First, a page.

Well, after the most recent negotiations, and counter by the NHLPA, it seems the owners are not happy and not wanting to budge. From what I had read of the NHLPA's counter offer, it seemed pretty brilliant actually. There are so many different levels to approach it on, but what I read was inspiring overall. My favorite part was the language about revenue sharing for the struggling clubs. It is part of the offer that makes the players seem like the more reasonable ones, and makes them the heroes, which they should be since they are the ones we are watching anyway. With that said, they are no angels either, but they are the ones giving their blood for this game.

We could go on and on, and talk specifically about how it all seems so counterproductive to a fast growing sport. Just like what happened last time we were here. Obviously, any delay in the beginning of the season could hurt the game significantly.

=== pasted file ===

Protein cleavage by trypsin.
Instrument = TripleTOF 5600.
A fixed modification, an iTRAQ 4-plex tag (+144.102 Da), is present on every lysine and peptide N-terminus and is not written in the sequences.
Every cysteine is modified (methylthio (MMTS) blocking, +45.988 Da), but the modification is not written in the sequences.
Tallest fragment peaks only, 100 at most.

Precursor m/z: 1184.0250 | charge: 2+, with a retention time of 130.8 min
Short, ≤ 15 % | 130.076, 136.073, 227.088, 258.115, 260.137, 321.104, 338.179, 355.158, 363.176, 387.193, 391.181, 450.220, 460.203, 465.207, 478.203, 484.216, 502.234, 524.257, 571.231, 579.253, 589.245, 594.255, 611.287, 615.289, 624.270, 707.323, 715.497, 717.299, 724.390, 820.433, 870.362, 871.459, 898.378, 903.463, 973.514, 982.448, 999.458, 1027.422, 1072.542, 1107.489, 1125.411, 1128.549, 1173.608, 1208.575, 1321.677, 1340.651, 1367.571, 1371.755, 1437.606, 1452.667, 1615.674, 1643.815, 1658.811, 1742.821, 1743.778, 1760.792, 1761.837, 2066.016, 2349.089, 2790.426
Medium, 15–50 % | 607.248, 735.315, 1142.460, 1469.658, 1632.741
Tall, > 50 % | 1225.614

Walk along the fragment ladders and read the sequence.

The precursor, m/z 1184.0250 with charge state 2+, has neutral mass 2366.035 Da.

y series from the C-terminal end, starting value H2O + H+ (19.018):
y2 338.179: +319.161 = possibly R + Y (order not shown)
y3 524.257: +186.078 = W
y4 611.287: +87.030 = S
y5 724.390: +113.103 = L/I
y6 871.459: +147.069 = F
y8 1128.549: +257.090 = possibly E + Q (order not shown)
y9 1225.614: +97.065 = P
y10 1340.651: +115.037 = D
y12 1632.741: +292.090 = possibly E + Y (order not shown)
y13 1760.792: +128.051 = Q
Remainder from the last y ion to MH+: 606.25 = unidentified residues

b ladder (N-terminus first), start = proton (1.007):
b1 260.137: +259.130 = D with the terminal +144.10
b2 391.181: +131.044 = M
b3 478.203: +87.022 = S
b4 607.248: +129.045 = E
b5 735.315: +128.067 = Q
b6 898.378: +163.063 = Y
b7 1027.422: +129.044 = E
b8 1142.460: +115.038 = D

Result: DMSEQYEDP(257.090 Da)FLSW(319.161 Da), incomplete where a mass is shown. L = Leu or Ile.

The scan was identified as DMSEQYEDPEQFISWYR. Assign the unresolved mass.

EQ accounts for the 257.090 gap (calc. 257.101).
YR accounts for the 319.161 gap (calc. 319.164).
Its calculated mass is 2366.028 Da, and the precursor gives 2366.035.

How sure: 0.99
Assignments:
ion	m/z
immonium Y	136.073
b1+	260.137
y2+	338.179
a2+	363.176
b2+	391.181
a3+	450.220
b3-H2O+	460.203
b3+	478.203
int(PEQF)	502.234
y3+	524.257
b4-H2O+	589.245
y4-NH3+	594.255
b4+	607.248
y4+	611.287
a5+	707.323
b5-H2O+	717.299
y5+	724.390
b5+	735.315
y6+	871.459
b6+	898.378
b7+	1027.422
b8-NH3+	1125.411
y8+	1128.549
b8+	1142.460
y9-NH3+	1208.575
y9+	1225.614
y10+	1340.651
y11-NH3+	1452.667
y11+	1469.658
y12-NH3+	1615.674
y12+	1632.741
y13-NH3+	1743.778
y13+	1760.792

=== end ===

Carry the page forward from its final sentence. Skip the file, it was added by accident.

Maybe it is time the fans spoke up and said enough. That's what this all about anyway right? The people are without power, while the rich and powerful quarrel about their own silly affairs that hurt everyone below them while simultaneously saying that it is so they can help us. We are the ones that give them the money for their paychecks and maybe we shouldn't anymore. Maybe the fans should boycott these owners and the NHL. The owners have other business interests, such as Rocky and his beverage depot. Stop shopping there today. In fact, why don't you find out the name of the person who owns your neighborhood shop and start giving them your money. You know what, you don't really need that new Blackhawks Jersey, or Hat. Keep the money in your pocket, do it in the name of hockey and feel a sense of pride while doing it. What if no one showed up to by tickets on Monday? That would provide a pretty good message to the owners.